Both Democrats and Republicans want to pass a bill before this week’s deadline that extends and replenishes the highway trust fund, which helps pay for state infrastructure projects for roads, bridges and (to a lesser extent) mass transit. But Republicans in the House and Senate have very different conceptions of that bill. While normally this would be an opportunity for liberals to munch popcorn as they enjoy the intra-party theatrics on the right, there’s absolutely a preferred path here, one that takes a big subsidy away from Wall Street while protecting against a corporate tax giveaway around the Christmas holidays.
The House has already passed a short-term highway bill that funds continuing operations for only five months. This would be the 35th short-term bill, incredibly, since 2009. House leaders maintain that they want to pass a longer-term measure, but need time to complete their work at the end of the year.
Of particular interest should be the timing. This patch would last until December 18, the last day of Congress before the Christmas break, also known as the time when Congress slips things into law while everyone is off holiday shopping and trimming the tree. And there’s a plan for what to do with a long-term highway bill too: fund it through a corporate tax amnesty, allowing multinationals to bring home their foreign earnings with a minimal tax hit, well below the normal 35 percent range. Future Democratic leader in the Senate Chuck Schumer and Republican Rob Portman have already teamed up on this, using the enticement of infrastructure funds to alter the way the corporate tax system works.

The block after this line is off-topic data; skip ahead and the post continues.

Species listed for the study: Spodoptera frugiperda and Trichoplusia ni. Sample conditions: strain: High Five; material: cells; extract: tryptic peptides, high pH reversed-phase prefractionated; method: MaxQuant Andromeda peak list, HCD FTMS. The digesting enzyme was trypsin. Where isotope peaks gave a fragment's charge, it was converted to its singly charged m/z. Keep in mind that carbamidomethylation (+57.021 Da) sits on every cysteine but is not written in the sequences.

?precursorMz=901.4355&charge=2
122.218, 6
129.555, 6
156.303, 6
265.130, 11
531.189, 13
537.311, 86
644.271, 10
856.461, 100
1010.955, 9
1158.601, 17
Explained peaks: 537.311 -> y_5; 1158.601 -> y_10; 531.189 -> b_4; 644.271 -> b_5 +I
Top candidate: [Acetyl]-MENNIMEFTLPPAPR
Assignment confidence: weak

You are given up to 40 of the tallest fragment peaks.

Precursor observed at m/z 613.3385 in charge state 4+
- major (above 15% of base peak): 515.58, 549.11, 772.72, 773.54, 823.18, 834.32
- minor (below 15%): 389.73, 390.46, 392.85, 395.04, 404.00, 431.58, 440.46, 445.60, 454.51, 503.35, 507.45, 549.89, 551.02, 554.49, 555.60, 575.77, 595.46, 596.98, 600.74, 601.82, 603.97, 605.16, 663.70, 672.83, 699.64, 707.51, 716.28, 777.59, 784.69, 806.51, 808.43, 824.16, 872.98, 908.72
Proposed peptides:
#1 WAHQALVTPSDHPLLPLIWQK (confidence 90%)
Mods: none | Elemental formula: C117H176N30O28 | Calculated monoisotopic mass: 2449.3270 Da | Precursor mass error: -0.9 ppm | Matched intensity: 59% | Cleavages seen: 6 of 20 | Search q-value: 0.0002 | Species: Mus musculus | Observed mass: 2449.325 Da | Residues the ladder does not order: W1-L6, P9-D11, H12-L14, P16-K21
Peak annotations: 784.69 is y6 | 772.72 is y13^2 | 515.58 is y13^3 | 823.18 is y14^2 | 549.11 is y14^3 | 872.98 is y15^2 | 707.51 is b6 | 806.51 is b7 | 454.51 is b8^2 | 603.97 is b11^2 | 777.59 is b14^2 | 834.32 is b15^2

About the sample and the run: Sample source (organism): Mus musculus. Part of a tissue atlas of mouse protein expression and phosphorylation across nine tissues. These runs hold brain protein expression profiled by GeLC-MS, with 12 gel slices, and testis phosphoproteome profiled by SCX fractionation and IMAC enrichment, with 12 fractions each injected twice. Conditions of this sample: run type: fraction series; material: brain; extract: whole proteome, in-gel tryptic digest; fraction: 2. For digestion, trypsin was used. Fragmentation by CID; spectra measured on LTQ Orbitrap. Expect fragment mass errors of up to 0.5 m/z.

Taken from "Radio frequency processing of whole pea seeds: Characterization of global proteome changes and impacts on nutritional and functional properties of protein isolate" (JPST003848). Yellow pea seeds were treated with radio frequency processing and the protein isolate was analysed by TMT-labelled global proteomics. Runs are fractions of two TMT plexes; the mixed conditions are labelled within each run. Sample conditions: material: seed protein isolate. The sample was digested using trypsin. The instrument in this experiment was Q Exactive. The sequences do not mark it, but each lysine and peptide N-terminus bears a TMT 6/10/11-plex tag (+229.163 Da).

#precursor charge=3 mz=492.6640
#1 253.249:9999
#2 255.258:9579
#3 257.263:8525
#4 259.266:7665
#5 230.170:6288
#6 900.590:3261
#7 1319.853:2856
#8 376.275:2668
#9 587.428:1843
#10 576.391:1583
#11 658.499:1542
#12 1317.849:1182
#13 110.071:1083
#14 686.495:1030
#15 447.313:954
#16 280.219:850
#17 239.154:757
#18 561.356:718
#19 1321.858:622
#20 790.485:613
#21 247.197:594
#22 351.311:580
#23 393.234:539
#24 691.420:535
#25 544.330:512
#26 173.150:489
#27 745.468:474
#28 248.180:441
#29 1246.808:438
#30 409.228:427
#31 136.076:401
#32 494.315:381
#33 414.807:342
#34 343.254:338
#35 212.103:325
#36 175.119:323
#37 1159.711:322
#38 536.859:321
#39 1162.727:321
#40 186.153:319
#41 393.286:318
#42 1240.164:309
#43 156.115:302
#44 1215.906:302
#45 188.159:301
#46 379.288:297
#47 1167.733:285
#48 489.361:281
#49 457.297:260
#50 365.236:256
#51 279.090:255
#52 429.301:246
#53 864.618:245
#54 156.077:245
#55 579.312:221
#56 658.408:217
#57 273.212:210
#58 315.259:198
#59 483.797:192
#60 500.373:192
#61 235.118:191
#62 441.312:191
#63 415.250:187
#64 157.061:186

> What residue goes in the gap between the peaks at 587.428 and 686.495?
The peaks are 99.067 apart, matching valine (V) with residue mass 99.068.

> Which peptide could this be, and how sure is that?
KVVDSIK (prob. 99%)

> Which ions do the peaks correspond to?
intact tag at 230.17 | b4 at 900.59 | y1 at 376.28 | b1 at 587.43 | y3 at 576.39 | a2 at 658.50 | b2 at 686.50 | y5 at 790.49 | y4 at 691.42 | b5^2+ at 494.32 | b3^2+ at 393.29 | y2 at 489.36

Under the Schumer-Portman framework, the U.S. would no longer tax profits earned overseas when they are “repatriated,” instead assessing a low tax rate on all foreign corporate profits, regardless of repatriation. Since the U.S. rebates taxes paid to the host country where profits are earned, this means that U.S. companies would by and large pay no taxes on foreign profits at all. This is a zombie idea that keeps returning, driven by corporations wanting to lighten their tax burden and shift it over to the public. If you’re going to do something like this, it makes sense to sneak it in during Christmas season.